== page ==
Mammalian brains are complex structures mediating complex behavioural tasks. It is one of the major challenges for modern Neuroscience to find out how the mammalian brain processes sensory information in order to generate the appropriate behavioural response.
Our brain is constantly bombarded with sensory information coming from the ears, eyes, nose, tongue, body surface, and interior. Most of this information is filtered pre-attentively in order to allow the brain to allocate its neural resources on focusing on salient information. Many mental disorders and neurodegenerative diseases are associated with impairments of sensory filtering, which is closely related to other cognitive deficits. Our research concentrates on these early stages of sensory information processing and filtering.
Please watch the video featuring Dr. Schmid’s research:
We use two operational measures for sensory filtering in order to study the underlying mechanisms: Habituation and prepulse inhibition of startle. Please see video below in order to learn how we measure these:
Habituation is a form of sensory filtering and also a very essential form of implicit learning; we all perform habituation learning innumerable times during a day without perceiving it. Some psychiatric disorders are accompanied by an impairment of habituation (e.g. schizophrenia and autism spectrum disorders). In order to access the cellular and molecular processes that are responsible for habituation, we use the acoustic startle response and exploratory behaviour in an open field as behavioural models. We have also developed a rodent brain slice preparation that contains a large portion of the startle pathway and allows combining patch-clamp recordings in vitro with pharmacological treatment in vivo. Using this preparation we found that afferent sensory fibres within the startle pathway are subject to synaptic depression when stimulated in a way that mimics their activity during the presentation of startle stimuli. Synaptic depression shares many features with habituation. One specific goal of our research is to explore the molecular mechanism that leads to synaptic depression and to test our hypothesis that this is the cellular mechanism underlying short-term habituation of startle. We aim to completely unravel the cellular and molecular mechanisms of short-term habituation of startle and it will be interesting to see to what extend the same mechanisms underlie habituation of exploratory behaviour. One of our specific targets is the voltage- and calcium activated big potassium calcium channel (BK channel) that is abundantly expressed in the brain and fine tunes synaptic efficacy. BK channel knock-out mice show no short-term habituation of startle and disrupted prepulse inhibition (see below). Consequently, they also show disruptions in higher cognitive functions such as spatial learning. In a different project, we study the role of cholinergic neurotransmission in different forms of habituation.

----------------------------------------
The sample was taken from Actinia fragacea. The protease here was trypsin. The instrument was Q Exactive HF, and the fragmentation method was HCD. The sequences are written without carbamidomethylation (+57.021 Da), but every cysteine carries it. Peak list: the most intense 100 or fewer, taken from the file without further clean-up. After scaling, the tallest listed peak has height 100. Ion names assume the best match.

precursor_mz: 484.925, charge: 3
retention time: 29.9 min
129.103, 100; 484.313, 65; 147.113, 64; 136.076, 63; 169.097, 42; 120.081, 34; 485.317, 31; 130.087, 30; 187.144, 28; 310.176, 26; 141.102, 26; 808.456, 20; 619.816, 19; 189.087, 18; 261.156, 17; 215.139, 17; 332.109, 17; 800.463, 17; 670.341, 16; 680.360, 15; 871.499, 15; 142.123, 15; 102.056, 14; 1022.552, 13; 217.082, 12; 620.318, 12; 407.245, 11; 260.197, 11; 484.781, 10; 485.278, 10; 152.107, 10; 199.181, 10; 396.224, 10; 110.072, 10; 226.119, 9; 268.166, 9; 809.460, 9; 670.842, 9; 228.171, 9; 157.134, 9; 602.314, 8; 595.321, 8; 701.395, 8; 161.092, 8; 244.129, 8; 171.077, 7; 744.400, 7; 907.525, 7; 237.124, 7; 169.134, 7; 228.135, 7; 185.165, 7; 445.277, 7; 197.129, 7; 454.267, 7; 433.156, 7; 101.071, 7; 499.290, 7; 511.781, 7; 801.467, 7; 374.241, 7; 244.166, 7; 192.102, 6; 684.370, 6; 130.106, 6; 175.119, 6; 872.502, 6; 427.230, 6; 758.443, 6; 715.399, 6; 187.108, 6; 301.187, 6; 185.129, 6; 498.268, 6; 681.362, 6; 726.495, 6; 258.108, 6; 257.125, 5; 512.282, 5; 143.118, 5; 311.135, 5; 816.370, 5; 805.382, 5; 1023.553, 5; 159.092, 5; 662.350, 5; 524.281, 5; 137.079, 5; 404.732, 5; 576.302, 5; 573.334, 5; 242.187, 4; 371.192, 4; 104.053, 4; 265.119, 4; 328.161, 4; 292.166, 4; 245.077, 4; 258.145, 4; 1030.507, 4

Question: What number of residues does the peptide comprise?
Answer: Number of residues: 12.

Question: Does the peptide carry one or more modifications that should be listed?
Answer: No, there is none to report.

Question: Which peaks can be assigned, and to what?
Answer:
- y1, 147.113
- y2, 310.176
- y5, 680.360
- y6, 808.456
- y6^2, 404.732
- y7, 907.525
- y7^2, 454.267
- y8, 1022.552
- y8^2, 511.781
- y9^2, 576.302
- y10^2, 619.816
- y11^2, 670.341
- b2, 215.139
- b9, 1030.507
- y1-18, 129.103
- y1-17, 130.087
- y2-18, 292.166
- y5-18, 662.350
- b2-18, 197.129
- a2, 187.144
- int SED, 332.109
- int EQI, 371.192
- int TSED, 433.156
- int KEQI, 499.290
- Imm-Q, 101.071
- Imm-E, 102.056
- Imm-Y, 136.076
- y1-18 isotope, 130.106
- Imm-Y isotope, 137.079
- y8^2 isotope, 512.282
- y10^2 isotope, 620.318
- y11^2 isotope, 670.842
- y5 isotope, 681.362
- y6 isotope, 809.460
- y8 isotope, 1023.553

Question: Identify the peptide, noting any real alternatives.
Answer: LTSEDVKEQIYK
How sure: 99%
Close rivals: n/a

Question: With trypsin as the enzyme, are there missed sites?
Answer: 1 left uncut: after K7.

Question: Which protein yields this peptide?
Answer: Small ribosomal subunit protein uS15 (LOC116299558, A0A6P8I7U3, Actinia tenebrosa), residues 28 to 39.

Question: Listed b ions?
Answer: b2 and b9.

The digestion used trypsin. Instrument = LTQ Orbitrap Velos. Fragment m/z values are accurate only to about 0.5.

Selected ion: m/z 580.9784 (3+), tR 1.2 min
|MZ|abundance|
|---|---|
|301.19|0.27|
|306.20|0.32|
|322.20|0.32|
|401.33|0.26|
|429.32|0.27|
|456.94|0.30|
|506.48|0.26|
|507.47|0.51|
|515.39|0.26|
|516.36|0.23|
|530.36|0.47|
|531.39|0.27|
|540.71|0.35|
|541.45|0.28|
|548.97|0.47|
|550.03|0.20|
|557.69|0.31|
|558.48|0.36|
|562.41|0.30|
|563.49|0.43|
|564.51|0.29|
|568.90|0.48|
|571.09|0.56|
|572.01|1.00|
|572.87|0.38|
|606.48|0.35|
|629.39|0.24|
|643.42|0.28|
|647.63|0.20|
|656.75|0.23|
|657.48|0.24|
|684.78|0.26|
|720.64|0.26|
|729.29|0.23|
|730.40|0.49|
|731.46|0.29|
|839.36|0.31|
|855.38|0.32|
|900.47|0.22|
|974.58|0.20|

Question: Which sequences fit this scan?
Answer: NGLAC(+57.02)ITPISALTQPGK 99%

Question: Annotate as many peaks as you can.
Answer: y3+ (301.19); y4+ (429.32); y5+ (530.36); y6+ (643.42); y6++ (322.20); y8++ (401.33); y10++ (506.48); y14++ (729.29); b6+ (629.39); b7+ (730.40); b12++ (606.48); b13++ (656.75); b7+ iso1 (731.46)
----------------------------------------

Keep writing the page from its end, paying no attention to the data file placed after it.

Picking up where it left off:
Startle responses are inhibited by a preceding non-startling stimulus (prepulse). Prepulse inhibition (PPI) is considered to represent a ubiquitous sensory filter mechanism in our brain that protects the processing of salient stimuli. PPI was originally developed to describe sensory filtering deficits in schizophrenia patients. An impairment of PPI is not only one of the major symptoms in schizophrenia, but prevalent also in several other neurological disorders. We explore neurotransmitters, receptors and second messenger pathways that mediate PPI in rodents. One focus is on the role of cholinergic neurons in PPI and in sensory filtering in general.
We use a wide variety of methods in our lab, ranging from behavioural experiments with rats and mice to cellular/molecular work. We combine behavioural experiments with different disease animal models, and/or with systemic and stereotaxic injections. We also perform in-vivo and in vitro (patch-clamp) recordings in brain slices, voltage-sensitive dye imaging and optogenetic approaches (in vivo and in vitro). Finally we do histological and immunohistochemical analysis of brain tissues.
For more information about the research we do in this lab, please read this article from International Innovations (Issue 171 – A Passion for Progress). The article includes a brief interview with Dr. Susanne Schmid and a well-written account on the work we are currently doing in the lab.